So what is it that makes Mr. Blankfein optimistic? Obviously more money for Goldman-Sachs, but not only that. It also means more investment (in capital goods and equipment), more employees, more consumer products, and even more infrastructure. Why is this bad? Mr. Proyect give us a really silly reason:
A reason for optimism? My god, are you are out of your mind, Mr. Blankfein? Scientists have concluded that climate change is threatening a sixth extinction. You really need to read Naomi Klein or even watch Al Gore’s documentary. By seeing everything through the cash nexus, you are losing the thread.
We all know that Mr. Proyect loses sleep because of the apocalypse du jour. Yesterday's hypothetical disasters have conveniently been forgotten: an asteroid hitting the earth, a new ice-age, peak oil, nuclear war, a global pandemic, or perhaps a population explosion. Scientists, who have and will warn us about lots and lots of things that have never happened, are no better at predicting the future than common undergraduates. Mr. Blankfein--long familiar with failed financial forecasts--rightly dismisses such Luddite fever dreams.

(Mr. Proyect could have cited a truer criticism. If all the good things Mr. Blankfein lists are bought from borrowed money, then it probably is bad. For however much it helps us now, we'll have to pay it back in the future.)

But Mr. Proyect is not alone in his criticism. He has a powerful new ally: a little girl. Or at least the statue of a little girl who stands athwart the ambitions of Wall Street's bull in Lower Manhattan.
Image result for little girl statue wall street             Image result for little girl statue wall street

There she stands--in tailored dress and bespoke shoes--steadfast against wealth and prosperity. Odd, because she's as much a beneficiary as Mr. Proyect.

Perhaps these are her shoes, available from Zappos for $60.
Timberland Kids Ramble Wild Canvas Lace Chukka (Little Kid)
Or maybe she's a more petty bourgeois consumer--akin to Mr. Proyect--and shops at Saks Fifth Avenue, where these can be had for around $400.

I couldn't find her dress on-line (maybe I just don't know where to look), but it's obviously store-bought and fits perfectly. If it cost more than $100 I'd be astonished.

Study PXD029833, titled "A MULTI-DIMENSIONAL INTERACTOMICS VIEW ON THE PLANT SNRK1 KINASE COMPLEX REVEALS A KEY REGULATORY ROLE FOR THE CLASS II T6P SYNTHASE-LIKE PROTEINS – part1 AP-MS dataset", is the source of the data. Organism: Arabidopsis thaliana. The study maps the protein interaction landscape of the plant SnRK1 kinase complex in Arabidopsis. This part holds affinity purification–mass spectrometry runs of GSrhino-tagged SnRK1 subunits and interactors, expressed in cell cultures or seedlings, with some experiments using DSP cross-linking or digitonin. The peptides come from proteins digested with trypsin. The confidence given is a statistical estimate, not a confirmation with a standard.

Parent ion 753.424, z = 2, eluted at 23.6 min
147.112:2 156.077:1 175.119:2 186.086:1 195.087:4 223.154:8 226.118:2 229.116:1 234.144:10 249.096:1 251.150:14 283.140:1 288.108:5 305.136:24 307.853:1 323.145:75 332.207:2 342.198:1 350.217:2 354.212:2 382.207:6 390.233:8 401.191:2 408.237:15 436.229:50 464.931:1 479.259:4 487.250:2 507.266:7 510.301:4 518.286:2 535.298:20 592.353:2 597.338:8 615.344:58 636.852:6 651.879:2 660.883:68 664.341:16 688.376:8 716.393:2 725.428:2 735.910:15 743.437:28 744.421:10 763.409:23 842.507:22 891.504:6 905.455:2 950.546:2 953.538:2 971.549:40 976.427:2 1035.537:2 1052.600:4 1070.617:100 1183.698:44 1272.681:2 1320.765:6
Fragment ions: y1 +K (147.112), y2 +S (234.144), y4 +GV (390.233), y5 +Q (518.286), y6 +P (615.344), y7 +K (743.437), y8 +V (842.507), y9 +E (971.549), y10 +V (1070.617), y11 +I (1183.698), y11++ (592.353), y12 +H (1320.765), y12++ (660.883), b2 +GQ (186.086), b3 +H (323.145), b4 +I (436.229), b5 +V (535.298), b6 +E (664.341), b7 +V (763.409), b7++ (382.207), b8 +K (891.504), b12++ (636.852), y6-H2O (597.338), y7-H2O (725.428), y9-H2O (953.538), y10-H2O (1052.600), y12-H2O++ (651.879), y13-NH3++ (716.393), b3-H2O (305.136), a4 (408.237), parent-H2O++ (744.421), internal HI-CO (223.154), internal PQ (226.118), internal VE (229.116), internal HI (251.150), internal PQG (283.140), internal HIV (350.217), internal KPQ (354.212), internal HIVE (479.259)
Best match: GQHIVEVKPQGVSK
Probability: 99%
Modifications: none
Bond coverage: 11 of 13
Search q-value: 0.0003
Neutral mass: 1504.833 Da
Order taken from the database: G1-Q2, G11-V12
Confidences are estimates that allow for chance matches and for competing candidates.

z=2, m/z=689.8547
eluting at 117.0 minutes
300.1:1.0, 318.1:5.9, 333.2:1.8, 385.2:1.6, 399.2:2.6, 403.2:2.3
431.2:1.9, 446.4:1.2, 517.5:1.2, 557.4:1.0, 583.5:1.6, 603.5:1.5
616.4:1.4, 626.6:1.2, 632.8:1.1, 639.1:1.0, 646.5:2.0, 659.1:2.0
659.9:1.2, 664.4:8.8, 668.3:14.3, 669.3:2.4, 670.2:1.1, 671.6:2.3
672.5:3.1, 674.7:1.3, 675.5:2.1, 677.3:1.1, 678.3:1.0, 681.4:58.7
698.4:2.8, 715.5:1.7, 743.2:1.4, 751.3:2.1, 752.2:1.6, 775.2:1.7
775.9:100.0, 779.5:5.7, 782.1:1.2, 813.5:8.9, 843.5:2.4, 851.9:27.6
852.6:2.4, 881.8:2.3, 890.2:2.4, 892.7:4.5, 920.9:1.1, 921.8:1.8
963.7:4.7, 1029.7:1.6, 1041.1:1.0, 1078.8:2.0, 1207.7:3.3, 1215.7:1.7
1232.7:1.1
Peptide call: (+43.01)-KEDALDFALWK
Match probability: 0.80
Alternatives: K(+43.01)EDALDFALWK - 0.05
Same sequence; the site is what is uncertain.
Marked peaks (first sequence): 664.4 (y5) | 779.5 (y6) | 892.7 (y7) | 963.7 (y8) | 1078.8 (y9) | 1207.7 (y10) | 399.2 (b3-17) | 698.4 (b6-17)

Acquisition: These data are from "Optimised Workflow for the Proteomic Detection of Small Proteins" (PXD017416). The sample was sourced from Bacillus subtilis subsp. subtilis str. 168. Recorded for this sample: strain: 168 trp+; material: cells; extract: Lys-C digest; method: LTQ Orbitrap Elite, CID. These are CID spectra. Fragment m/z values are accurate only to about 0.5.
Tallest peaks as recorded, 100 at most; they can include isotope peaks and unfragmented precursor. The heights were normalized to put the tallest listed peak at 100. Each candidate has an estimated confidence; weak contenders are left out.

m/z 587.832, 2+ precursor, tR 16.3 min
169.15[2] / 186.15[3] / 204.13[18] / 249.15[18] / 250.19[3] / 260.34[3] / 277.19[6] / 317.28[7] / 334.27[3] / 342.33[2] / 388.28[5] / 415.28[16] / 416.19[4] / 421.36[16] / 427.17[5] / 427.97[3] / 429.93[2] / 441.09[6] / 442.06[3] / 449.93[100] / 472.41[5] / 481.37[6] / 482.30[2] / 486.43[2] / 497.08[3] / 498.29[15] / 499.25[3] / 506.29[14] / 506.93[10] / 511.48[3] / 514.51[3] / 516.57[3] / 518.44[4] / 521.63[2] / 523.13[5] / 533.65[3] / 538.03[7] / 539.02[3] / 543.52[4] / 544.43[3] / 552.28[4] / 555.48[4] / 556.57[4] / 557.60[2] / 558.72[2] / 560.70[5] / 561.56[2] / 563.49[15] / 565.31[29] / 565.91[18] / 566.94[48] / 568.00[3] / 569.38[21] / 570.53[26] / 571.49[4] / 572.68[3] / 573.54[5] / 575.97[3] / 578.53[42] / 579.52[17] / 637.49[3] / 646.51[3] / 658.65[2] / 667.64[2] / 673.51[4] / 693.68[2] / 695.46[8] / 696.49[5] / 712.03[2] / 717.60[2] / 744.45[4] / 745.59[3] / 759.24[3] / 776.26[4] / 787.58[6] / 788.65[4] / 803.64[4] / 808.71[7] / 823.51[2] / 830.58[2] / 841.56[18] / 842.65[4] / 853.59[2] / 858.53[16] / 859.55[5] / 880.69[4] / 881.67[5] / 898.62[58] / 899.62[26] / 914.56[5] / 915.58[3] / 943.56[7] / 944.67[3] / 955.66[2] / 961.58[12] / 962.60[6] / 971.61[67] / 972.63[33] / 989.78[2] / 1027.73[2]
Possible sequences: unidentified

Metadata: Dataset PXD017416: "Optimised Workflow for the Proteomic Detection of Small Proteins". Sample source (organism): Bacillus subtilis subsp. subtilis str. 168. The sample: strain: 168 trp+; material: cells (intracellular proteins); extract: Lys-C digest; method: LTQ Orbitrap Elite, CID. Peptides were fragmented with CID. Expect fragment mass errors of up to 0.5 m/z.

Little Miss Statue lives very well at low prices because of the miracle of modern capitalism. Facilitated in part by the people at Goldman-Sachs.

She is no more inclined to live off the land on an eco-friendly subsistence farm than Mr. Proyect is. The odd thing about her statue is that she doesn't have a cell phone. How many well-dressed little girls in Lower Manhattan do you see who don't own a cell phone? Even Mr. Proyect owns a cell phone! Personally I think she's just trying to fake poverty.

So here she is--she and Mr. Proyect--standing firm for poverty for everybody else besides themselves. Not on purpose, but just because they don't understand that a modern economy needs capital to be efficiently allocated. And such allocation is non-trivial--it requires many very specialized employees doing complicated jobs. What the little girl doesn't comprehend is that her shoes and her dress and her cell phone, along with the electricity at her house and the subway that brought her to Wall Street, all depend on finance (among many other things).

On second thought, maybe I give her too much credit. Maybe she knows all to well that her efforts will make the world poorer. Perhaps she's envious, or evil, or selfish, or stupid. I don't know. Whatever the case, there she is, standing fearlessly in front of the bull demanding her welfare check.

The bull knows what's going on. He's raging for a reason. He doesn't see a little girl. What he sees is the poverty devil in disguise.

Down With Poverty!

Further Reading: